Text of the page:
Well, this summer’s wonderful archaeological experience is now officially over. I arrived back in the States on the 26th, and while it’s nice to have hot water and deliciously awful food again, I really miss Turkey.

This summer was long and full of hard work, but in the end we all learned so much about how to survey, excavate, and perform archaeological analysis. I ended up spending most of my time with the home team, drawing and inking pottery illustrations. I’m now quite proficient at inking despite a few days of horrific failure and periodic pen explosions. Some of my illustrations may be used in future publications, and I can’t wait to see them in print! I plan to return next year for the Alalakh study season to draw EVEN MORE pottery and help out Mara, the amazing local pottery specialist, with her work.

Now the fall season of fellowship applications, grad school apps, GRE preparation, and all the rest of senior year responsibilities has begun, and Turkey has changed from a fascinating and complicated reality to a wonderful memory. In fact, I am currently sitting in the ARC lab at 9:30 AM, thinking about the things I miss about Turkey and preparing to begin my draft for the Provost’s Undergraduate Research Fellowship (which all USC archaeology students should apply to!)

Soon it will be time for the first STARC meeting of the semester… get excited!!!

I’ll add some pictures later… right now it’s time to work.

-Sarah Hawley

I am counting down my last days here at Tell Atchana and I have to admit that I will miss it here!  I only have 3 more days in my trench, but luckily we removed most of the in-situ pottery today so I will get to see it all before I leave!  In the past week we have been piecing together some really beautiful Syro-Cilician painted wares that will eventually be restored by our loverly conservation team!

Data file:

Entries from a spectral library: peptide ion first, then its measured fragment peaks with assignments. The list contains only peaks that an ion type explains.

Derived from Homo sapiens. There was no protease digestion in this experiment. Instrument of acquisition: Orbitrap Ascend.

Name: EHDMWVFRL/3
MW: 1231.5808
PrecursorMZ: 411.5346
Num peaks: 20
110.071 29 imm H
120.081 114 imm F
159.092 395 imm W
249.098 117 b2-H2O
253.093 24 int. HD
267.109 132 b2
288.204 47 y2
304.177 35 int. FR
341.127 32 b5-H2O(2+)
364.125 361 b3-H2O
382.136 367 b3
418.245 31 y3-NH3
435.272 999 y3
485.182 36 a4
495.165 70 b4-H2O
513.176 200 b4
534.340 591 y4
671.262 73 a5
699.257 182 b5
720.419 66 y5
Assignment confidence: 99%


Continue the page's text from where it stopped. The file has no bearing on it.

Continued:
Today we took final photos of this phase of our trench (3c in case you were wondering), and now we are beginning to take down some of the main features in order to see what is underneath… I can’t quite decide how I feel about this.  We have spent the past month exposing all these interesting, beautiful features, and now we’re just going to destroy them all??  I guess that’s the whole idea behind archaeology though, you find something, study it, and keep moving.  Which brings me to my next topic: documentation

The Alalakh documentation system is a beast.  Every day we keep a daybook detailing what we dug and how we did it and describe EVERYTHING down to what color the dirt was, all while recording seemingly insignificant millimeter changes in elevation. On top of the documentation that takes place on site, we spend several hours each evening we do things like sorting pottery, entering lot and locus information into the database, and writing photograph descriptions.  Some days I really dread this, but it is definitely the most important part of our job.  Anyone can dig a hole in the ground and pull out some buried treasure, but we aren’t a bunch of Indiana Jones wannabes running around the desert (well, maybe some of us are).  I would say I only spend 40% of the work day playing in the dirt, and the rest of my time is spent sampling, observing, and describing.